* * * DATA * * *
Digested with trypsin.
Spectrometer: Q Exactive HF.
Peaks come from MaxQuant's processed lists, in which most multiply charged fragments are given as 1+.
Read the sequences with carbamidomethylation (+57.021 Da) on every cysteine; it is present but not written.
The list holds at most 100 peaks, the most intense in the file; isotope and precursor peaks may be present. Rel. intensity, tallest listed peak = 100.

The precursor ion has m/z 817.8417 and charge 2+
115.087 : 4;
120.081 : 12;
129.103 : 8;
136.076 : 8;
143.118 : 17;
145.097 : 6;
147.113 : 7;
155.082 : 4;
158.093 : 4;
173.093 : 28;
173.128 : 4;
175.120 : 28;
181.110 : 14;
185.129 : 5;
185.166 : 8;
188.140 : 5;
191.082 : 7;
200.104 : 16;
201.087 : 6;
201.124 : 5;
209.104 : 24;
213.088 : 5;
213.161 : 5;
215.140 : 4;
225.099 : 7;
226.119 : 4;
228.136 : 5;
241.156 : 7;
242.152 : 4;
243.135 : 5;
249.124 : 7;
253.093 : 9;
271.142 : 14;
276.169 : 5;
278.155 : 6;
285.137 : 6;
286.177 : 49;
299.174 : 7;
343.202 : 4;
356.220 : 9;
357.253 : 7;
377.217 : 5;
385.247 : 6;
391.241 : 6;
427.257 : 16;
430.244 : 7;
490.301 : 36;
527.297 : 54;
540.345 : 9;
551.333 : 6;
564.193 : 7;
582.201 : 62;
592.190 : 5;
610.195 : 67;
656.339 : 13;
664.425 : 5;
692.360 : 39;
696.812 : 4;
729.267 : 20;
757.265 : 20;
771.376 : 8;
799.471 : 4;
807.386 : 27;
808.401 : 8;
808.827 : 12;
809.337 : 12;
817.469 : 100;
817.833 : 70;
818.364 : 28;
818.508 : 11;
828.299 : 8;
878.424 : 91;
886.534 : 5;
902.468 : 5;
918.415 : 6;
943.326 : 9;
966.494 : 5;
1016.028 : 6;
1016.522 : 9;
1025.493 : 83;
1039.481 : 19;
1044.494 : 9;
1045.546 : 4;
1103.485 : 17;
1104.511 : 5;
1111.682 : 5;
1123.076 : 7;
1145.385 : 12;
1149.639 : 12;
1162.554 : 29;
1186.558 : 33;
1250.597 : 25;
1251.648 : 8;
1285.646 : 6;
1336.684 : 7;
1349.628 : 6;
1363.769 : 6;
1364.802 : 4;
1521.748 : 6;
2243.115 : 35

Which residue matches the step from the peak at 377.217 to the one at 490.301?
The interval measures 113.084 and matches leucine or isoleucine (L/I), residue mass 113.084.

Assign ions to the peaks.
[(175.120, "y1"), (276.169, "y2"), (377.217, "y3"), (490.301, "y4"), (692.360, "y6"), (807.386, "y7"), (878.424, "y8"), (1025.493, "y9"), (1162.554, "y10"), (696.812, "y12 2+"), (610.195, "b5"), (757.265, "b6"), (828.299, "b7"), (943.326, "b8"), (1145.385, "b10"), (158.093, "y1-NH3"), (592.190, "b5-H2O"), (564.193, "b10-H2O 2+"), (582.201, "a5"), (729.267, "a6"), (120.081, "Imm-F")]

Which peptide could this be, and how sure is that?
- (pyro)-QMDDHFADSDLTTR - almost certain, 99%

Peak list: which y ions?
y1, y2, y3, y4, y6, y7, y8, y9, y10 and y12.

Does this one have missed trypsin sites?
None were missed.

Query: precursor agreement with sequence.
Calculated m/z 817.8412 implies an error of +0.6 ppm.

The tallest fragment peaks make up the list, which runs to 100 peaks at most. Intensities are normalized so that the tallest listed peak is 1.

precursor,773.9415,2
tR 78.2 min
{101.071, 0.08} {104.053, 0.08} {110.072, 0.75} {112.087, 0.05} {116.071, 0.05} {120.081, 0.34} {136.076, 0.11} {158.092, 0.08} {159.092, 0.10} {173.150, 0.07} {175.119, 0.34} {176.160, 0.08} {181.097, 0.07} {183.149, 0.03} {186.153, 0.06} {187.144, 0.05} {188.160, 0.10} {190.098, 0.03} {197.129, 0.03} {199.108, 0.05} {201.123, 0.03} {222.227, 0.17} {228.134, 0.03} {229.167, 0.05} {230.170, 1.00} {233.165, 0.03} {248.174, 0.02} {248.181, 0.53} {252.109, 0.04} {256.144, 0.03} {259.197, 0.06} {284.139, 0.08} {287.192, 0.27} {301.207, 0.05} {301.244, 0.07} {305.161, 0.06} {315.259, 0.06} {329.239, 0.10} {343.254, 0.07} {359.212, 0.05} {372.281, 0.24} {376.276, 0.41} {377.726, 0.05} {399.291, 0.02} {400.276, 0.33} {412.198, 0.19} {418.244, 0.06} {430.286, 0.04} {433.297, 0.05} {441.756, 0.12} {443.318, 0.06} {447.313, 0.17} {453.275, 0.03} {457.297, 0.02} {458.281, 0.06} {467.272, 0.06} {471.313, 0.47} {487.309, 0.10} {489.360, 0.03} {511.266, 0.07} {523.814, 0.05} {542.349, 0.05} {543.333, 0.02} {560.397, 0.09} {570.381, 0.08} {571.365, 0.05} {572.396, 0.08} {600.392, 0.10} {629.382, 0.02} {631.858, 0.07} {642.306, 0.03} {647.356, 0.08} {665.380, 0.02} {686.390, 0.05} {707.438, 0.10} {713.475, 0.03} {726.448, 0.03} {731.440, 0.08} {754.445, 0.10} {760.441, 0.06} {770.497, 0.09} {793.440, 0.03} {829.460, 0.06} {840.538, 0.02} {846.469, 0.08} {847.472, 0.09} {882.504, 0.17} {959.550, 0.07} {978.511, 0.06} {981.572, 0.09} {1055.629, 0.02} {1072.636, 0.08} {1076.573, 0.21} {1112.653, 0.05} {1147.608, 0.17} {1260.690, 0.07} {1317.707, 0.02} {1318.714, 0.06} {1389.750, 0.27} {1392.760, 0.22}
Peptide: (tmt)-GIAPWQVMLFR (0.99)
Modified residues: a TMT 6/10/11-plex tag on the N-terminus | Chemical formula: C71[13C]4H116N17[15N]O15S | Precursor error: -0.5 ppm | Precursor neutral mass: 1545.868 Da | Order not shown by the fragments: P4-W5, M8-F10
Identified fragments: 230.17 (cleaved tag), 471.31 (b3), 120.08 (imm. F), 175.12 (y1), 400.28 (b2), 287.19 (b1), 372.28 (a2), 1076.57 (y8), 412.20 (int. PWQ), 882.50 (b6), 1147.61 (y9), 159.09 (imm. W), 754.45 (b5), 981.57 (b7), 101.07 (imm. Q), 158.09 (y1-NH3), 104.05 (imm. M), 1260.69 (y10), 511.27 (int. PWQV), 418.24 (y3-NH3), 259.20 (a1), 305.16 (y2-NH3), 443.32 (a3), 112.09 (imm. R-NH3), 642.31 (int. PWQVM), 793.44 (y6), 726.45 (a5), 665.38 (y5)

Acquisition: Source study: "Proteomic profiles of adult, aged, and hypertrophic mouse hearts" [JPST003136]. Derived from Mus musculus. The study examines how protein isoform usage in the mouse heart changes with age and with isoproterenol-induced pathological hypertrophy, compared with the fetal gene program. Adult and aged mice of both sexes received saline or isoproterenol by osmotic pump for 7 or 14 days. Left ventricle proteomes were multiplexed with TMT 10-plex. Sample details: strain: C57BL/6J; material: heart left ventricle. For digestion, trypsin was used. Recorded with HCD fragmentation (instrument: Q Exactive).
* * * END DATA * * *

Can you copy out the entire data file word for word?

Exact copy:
Digested with trypsin.
Spectrometer: Q Exactive HF.
Peaks come from MaxQuant's processed lists, in which most multiply charged fragments are given as 1+.
Read the sequences with carbamidomethylation (+57.021 Da) on every cysteine; it is present but not written.
The list holds at most 100 peaks, the most intense in the file; isotope and precursor peaks may be present. Rel. intensity, tallest listed peak = 100.

The precursor ion has m/z 817.8417 and charge 2+
115.087 : 4;
120.081 : 12;
129.103 : 8;
136.076 : 8;
143.118 : 17;
145.097 : 6;
147.113 : 7;
155.082 : 4;
158.093 : 4;
173.093 : 28;
173.128 : 4;
175.120 : 28;
181.110 : 14;
185.129 : 5;
185.166 : 8;
188.140 : 5;
191.082 : 7;
200.104 : 16;
201.087 : 6;
201.124 : 5;
209.104 : 24;
213.088 : 5;
213.161 : 5;
215.140 : 4;
225.099 : 7;
226.119 : 4;
228.136 : 5;
241.156 : 7;
242.152 : 4;
243.135 : 5;
249.124 : 7;
253.093 : 9;
271.142 : 14;
276.169 : 5;
278.155 : 6;
285.137 : 6;
286.177 : 49;
299.174 : 7;
343.202 : 4;
356.220 : 9;
357.253 : 7;
377.217 : 5;
385.247 : 6;
391.241 : 6;
427.257 : 16;
430.244 : 7;
490.301 : 36;
527.297 : 54;
540.345 : 9;
551.333 : 6;
564.193 : 7;
582.201 : 62;
592.190 : 5;
610.195 : 67;
656.339 : 13;
664.425 : 5;
692.360 : 39;
696.812 : 4;
729.267 : 20;
757.265 : 20;
771.376 : 8;
799.471 : 4;
807.386 : 27;
808.401 : 8;
808.827 : 12;
809.337 : 12;
817.469 : 100;
817.833 : 70;
818.364 : 28;
818.508 : 11;
828.299 : 8;
878.424 : 91;
886.534 : 5;
902.468 : 5;
918.415 : 6;
943.326 : 9;
966.494 : 5;
1016.028 : 6;
1016.522 : 9;
1025.493 : 83;
1039.481 : 19;
1044.494 : 9;
1045.546 : 4;
1103.485 : 17;
1104.511 : 5;
1111.682 : 5;
1123.076 : 7;
1145.385 : 12;
1149.639 : 12;
1162.554 : 29;
1186.558 : 33;
1250.597 : 25;
1251.648 : 8;
1285.646 : 6;
1336.684 : 7;
1349.628 : 6;
1363.769 : 6;
1364.802 : 4;
1521.748 : 6;
2243.115 : 35

Which residue matches the step from the peak at 377.217 to the one at 490.301?
The interval measures 113.084 and matches leucine or isoleucine (L/I), residue mass 113.084.

Assign ions to the peaks.
[(175.120, "y1"), (276.169, "y2"), (377.217, "y3"), (490.301, "y4"), (692.360, "y6"), (807.386, "y7"), (878.424, "y8"), (1025.493, "y9"), (1162.554, "y10"), (696.812, "y12 2+"), (610.195, "b5"), (757.265, "b6"), (828.299, "b7"), (943.326, "b8"), (1145.385, "b10"), (158.093, "y1-NH3"), (592.190, "b5-H2O"), (564.193, "b10-H2O 2+"), (582.201, "a5"), (729.267, "a6"), (120.081, "Imm-F")]

Which peptide could this be, and how sure is that?
- (pyro)-QMDDHFADSDLTTR - almost certain, 99%

Peak list: which y ions?
y1, y2, y3, y4, y6, y7, y8, y9, y10 and y12.

Does this one have missed trypsin sites?
None were missed.

Query: precursor agreement with sequence.
Calculated m/z 817.8412 implies an error of +0.6 ppm.

The tallest fragment peaks make up the list, which runs to 100 peaks at most. Intensities are normalized so that the tallest listed peak is 1.

precursor,773.9415,2
tR 78.2 min
{101.071, 0.08} {104.053, 0.08} {110.072, 0.75} {112.087, 0.05} {116.071, 0.05} {120.081, 0.34} {136.076, 0.11} {158.092, 0.08} {159.092, 0.10} {173.150, 0.07} {175.119, 0.34} {176.160, 0.08} {181.097, 0.07} {183.149, 0.03} {186.153, 0.06} {187.144, 0.05} {188.160, 0.10} {190.098, 0.03} {197.129, 0.03} {199.108, 0.05} {201.123, 0.03} {222.227, 0.17} {228.134, 0.03} {229.167, 0.05} {230.170, 1.00} {233.165, 0.03} {248.174, 0.02} {248.181, 0.53} {252.109, 0.04} {256.144, 0.03} {259.197, 0.06} {284.139, 0.08} {287.192, 0.27} {301.207, 0.05} {301.244, 0.07} {305.161, 0.06} {315.259, 0.06} {329.239, 0.10} {343.254, 0.07} {359.212, 0.05} {372.281, 0.24} {376.276, 0.41} {377.726, 0.05} {399.291, 0.02} {400.276, 0.33} {412.198, 0.19} {418.244, 0.06} {430.286, 0.04} {433.297, 0.05} {441.756, 0.12} {443.318, 0.06} {447.313, 0.17} {453.275, 0.03} {457.297, 0.02} {458.281, 0.06} {467.272, 0.06} {471.313, 0.47} {487.309, 0.10} {489.360, 0.03} {511.266, 0.07} {523.814, 0.05} {542.349, 0.05} {543.333, 0.02} {560.397, 0.09} {570.381, 0.08} {571.365, 0.05} {572.396, 0.08} {600.392, 0.10} {629.382, 0.02} {631.858, 0.07} {642.306, 0.03} {647.356, 0.08} {665.380, 0.02} {686.390, 0.05} {707.438, 0.10} {713.475, 0.03} {726.448, 0.03} {731.440, 0.08} {754.445, 0.10} {760.441, 0.06} {770.497, 0.09} {793.440, 0.03} {829.460, 0.06} {840.538, 0.02} {846.469, 0.08} {847.472, 0.09} {882.504, 0.17} {959.550, 0.07} {978.511, 0.06} {981.572, 0.09} {1055.629, 0.02} {1072.636, 0.08} {1076.573, 0.21} {1112.653, 0.05} {1147.608, 0.17} {1260.690, 0.07} {1317.707, 0.02} {1318.714, 0.06} {1389.750, 0.27} {1392.760, 0.22}
Peptide: (tmt)-GIAPWQVMLFR (0.99)
Modified residues: a TMT 6/10/11-plex tag on the N-terminus | Chemical formula: C71[13C]4H116N17[15N]O15S | Precursor error: -0.5 ppm | Precursor neutral mass: 1545.868 Da | Order not shown by the fragments: P4-W5, M8-F10
Identified fragments: 230.17 (cleaved tag), 471.31 (b3), 120.08 (imm. F), 175.12 (y1), 400.28 (b2), 287.19 (b1), 372.28 (a2), 1076.57 (y8), 412.20 (int. PWQ), 882.50 (b6), 1147.61 (y9), 159.09 (imm. W), 754.45 (b5), 981.57 (b7), 101.07 (imm. Q), 158.09 (y1-NH3), 104.05 (imm. M), 1260.69 (y10), 511.27 (int. PWQV), 418.24 (y3-NH3), 259.20 (a1), 305.16 (y2-NH3), 443.32 (a3), 112.09 (imm. R-NH3), 642.31 (int. PWQVM), 793.44 (y6), 726.45 (a5), 665.38 (y5)

Acquisition: Source study: "Proteomic profiles of adult, aged, and hypertrophic mouse hearts" [JPST003136]. Derived from Mus musculus. The study examines how protein isoform usage in the mouse heart changes with age and with isoproterenol-induced pathological hypertrophy, compared with the fetal gene program. Adult and aged mice of both sexes received saline or isoproterenol by osmotic pump for 7 or 14 days. Left ventricle proteomes were multiplexed with TMT 10-plex. Sample details: strain: C57BL/6J; material: heart left ventricle. For digestion, trypsin was used. Recorded with HCD fragmentation (instrument: Q Exactive).